“What I say to my Lord of Leicester,” she said, after a moment’s pause, “I say also to you, my Lord of Sussex. You also must needs ruffle in the court of England, at the head of a faction of your own?”

“My followers, gracious Princess,” said Sussex, “have indeed ruffled in your cause in Ireland, in Scotland, and against yonder rebellious Earls in the north. I am ignorant that —”

“Do you bandy looks and words with me, my lord?” said the Queen, interrupting him; “methinks you might learn of my Lord of Leicester the modesty to be silent, at least, under our censure. I say, my lord, that my grandfather and my father, in their wisdom, debarred the nobles of this civilized land from travelling with such disorderly retinues; and think you, that because I wear a coif, their sceptre has in my hand been changed into a distaff? I tell you, no king in Christendom will less brook his court to be cumbered, his people oppressed, and his kingdom’s peace disturbed, by the arrogance of overgrown power, than she who now speaks with you. — My Lord of Leicester, and you, my Lord of Sussex, I command you both to be friends with each other; or by the crown I wear, you shall find an enemy who will be too strong for both of you!”

“Madam,” said the Earl of Leicester, “you who are yourself the fountain of honour know best what is due to mine. I place it at your disposal, and only say that the terms on which I have stood with my Lord of Sussex have not been of my seeking; nor had he cause to think me his enemy, until he had done me gross wrong.”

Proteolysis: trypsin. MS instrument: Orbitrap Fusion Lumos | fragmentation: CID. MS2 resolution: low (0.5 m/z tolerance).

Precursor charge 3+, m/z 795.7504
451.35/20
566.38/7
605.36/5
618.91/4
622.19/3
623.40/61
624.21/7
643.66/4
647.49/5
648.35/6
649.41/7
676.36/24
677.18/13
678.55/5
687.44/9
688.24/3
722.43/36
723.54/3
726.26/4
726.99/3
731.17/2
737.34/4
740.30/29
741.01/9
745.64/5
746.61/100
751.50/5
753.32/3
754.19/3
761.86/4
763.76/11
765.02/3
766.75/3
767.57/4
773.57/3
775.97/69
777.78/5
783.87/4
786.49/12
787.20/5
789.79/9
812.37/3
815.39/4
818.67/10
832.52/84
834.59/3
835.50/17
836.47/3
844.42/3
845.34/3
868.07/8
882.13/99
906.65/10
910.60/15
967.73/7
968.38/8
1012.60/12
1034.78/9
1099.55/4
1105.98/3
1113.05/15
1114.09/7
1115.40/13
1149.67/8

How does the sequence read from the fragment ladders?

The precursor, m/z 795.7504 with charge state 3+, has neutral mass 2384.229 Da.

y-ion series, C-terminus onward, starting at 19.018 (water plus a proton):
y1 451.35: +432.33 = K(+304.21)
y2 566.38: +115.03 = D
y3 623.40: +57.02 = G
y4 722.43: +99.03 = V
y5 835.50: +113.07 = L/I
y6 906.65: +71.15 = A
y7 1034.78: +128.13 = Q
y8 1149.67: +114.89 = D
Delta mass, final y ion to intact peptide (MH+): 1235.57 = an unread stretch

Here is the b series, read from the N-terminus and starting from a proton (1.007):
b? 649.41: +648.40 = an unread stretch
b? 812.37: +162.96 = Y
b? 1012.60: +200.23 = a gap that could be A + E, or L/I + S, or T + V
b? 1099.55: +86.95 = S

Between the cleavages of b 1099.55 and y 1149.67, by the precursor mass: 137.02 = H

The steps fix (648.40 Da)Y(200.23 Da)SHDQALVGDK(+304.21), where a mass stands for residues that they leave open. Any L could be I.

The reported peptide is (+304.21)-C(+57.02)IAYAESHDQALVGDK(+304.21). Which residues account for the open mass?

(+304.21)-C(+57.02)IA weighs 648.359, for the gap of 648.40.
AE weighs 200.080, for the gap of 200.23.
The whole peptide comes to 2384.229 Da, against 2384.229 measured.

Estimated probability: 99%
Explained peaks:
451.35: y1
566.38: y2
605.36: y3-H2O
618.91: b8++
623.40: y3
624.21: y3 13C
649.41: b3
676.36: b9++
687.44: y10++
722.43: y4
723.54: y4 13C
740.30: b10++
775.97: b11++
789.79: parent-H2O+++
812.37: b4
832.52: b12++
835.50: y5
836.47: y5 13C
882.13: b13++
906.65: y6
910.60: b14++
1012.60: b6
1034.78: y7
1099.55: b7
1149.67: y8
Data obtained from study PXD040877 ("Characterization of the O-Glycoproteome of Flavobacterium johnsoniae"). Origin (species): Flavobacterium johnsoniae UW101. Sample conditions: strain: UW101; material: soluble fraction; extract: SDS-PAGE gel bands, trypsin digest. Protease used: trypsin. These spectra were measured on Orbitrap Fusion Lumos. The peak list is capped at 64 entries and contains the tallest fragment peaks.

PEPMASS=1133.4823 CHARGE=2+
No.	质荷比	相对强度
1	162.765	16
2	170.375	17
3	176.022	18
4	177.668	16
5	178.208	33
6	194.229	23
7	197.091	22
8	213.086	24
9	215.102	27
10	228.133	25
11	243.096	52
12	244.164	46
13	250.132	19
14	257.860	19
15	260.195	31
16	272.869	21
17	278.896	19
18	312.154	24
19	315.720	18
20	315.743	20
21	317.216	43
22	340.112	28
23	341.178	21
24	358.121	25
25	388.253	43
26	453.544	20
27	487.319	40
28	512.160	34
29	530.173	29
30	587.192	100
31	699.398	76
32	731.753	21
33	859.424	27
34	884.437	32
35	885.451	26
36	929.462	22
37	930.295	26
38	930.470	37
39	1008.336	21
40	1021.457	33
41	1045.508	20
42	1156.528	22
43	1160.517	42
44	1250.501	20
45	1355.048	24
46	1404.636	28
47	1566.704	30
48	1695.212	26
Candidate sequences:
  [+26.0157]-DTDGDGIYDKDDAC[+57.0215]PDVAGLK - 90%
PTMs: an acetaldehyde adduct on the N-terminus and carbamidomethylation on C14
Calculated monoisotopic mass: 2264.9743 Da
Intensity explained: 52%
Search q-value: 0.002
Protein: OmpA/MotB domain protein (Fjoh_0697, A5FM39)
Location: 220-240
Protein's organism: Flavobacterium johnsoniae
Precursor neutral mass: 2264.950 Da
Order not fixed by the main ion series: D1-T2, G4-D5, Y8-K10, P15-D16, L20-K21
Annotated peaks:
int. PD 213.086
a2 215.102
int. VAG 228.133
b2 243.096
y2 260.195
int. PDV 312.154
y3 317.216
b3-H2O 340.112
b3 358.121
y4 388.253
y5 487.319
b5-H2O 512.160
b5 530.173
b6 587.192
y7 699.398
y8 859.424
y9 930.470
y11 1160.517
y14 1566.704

“For me, madam,” said the Earl of Sussex, “I cannot appeal from your sovereign pleasure; but I were well content my Lord of Leicester should say in what I have, as he terms it, wronged him, since my tongue never spoke the word that I would not willingly justify either on foot or horseback.

“And for me,” said Leicester, “always under my gracious Sovereign’s pleasure, my hand shall be as ready to make good my words as that of any man who ever wrote himself Ratcliffe.”

“My lords,” said the Queen, “these are no terms for this presence; and if you cannot keep your temper, we will find means to keep both that and you close enough. Let me see you join hands, my lords, and forget your idle animosities.”

The two rivals looked at each other with reluctant eyes, each unwilling to make the first advance to execute the Queen’s will.

“Sussex,” said Elizabeth,“I entreat — Leicester, I command you.”

Yet, so were her words accented, that the entreaty sounded like command, and the command like entreaty. They remained still and stubborn, until she raised her voice to a height which argued at once impatience and absolute command.

“Sir Henry Lee,” she said, to an officer in attendance, “have a guard in present readiness, and man a barge instantly. — My Lords of Sussex and Leicester, I bid you once more to join hands; and, God’s death! he that refuses shall taste of our Tower fare ere he sees our face again. I will lower your proud hearts ere we part, and that I promise, on the word of a Queen!”

“The prison?” said Leicester, “might be borne, but to lose your Grace’s presence were to lose light and life at once. — Here, Sussex, is my hand.”

“And here,” said Sussex, “is mine in truth and honesty; but —”

“Nay, under favour, you shall add no more,” said the Queen. “Why, this is as it should be,” she added, looking on them more favourably; “and when you the shepherds of the people, unite to protect them, it shall be well with the flock we rule over. For, my lords, I tell you plainly, your follies and your brawls lead to strange disorders among your servants. — My Lord of Leicester, you have a gentleman in your household called Varney?”

“Yes, gracious madam,” replied Leicester; “I presented him to kiss your royal hand when you were last at Nonsuch.”